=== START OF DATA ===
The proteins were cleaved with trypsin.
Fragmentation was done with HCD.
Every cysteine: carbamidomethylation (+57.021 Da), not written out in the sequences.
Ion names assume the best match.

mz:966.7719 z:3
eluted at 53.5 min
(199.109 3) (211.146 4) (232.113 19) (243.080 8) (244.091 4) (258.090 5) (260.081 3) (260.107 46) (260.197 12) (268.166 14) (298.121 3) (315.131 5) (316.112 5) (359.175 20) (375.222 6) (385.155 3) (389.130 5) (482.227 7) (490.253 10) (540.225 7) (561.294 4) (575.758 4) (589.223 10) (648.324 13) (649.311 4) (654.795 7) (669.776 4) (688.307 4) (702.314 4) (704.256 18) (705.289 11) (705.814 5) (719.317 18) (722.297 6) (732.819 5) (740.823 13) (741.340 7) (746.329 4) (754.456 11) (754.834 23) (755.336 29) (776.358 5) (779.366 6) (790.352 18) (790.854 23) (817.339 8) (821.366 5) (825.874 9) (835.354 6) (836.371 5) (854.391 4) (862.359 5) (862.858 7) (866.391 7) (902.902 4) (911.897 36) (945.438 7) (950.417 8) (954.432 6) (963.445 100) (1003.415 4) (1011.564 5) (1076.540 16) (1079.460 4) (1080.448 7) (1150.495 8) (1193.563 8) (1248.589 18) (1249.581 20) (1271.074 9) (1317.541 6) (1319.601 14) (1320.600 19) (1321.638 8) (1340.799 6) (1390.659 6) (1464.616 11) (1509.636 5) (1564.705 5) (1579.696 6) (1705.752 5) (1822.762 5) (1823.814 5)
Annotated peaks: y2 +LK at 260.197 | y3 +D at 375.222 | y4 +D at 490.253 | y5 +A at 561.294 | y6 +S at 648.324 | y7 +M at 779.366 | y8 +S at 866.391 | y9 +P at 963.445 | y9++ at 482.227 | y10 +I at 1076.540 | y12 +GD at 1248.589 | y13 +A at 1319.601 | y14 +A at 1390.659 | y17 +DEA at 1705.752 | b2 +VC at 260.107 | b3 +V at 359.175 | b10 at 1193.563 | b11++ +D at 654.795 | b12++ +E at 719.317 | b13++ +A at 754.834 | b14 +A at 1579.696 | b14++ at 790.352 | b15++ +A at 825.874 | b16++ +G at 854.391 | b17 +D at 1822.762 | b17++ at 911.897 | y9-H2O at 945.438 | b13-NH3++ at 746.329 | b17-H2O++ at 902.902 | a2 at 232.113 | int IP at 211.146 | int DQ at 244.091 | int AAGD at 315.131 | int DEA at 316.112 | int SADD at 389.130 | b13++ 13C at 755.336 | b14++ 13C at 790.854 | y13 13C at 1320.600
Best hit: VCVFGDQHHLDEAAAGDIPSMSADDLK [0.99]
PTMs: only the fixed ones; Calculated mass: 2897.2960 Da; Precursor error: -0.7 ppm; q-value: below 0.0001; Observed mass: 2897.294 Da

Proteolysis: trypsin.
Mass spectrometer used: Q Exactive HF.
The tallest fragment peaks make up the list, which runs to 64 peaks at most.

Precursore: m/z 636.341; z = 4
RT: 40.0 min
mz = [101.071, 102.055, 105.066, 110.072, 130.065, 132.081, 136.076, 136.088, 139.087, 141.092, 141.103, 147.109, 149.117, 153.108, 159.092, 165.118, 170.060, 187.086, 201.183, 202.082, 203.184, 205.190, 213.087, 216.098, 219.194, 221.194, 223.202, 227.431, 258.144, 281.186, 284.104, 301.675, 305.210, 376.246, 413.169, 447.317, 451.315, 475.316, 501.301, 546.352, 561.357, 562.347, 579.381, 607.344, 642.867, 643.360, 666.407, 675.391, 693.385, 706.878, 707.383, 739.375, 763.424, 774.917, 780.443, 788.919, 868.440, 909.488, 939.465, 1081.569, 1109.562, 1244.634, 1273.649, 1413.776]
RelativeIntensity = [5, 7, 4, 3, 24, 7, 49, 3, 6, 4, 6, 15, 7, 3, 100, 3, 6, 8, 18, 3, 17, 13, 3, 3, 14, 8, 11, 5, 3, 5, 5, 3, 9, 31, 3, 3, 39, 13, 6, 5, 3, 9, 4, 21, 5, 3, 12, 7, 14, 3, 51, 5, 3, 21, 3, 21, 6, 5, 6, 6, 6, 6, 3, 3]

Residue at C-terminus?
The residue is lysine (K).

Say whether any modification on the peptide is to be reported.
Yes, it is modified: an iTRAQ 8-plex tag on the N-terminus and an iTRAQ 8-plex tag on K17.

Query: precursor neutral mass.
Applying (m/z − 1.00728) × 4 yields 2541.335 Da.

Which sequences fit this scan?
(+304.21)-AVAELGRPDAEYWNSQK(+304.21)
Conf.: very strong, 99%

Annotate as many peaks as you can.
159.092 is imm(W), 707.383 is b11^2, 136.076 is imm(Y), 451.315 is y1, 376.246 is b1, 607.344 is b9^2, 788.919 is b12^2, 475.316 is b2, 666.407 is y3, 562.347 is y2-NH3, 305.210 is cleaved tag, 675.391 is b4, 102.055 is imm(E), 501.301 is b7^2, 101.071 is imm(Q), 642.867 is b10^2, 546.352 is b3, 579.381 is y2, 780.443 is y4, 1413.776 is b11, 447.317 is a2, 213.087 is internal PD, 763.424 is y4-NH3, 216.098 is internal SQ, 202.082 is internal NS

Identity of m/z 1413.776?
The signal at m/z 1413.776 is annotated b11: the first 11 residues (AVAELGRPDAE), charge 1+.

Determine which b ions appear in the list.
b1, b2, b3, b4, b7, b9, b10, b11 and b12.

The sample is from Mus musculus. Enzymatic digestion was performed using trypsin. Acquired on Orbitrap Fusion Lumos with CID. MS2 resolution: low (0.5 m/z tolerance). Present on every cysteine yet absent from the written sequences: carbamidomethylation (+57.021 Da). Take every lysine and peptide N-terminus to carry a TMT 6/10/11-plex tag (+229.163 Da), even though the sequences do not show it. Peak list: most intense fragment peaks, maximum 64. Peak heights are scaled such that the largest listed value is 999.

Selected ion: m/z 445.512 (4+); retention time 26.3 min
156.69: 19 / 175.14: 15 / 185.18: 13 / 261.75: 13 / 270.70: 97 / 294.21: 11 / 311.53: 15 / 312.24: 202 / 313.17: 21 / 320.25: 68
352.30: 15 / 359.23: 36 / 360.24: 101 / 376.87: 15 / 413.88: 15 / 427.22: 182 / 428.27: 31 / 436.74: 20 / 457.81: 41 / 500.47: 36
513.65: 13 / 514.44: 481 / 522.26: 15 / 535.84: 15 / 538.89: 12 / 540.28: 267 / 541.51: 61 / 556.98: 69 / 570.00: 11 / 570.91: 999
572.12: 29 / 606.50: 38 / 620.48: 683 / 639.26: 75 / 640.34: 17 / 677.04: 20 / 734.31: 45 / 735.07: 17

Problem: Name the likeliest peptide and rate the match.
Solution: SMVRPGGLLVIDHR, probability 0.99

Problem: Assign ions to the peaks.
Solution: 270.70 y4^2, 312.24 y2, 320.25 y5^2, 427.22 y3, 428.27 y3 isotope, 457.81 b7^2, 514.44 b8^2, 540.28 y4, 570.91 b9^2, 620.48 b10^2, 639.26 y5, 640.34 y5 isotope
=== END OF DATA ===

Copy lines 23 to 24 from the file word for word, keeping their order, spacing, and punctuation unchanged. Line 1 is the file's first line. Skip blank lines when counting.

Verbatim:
Applying (m/z − 1.00728) × 4 yields 2541.335 Da.

Which sequences fit this scan?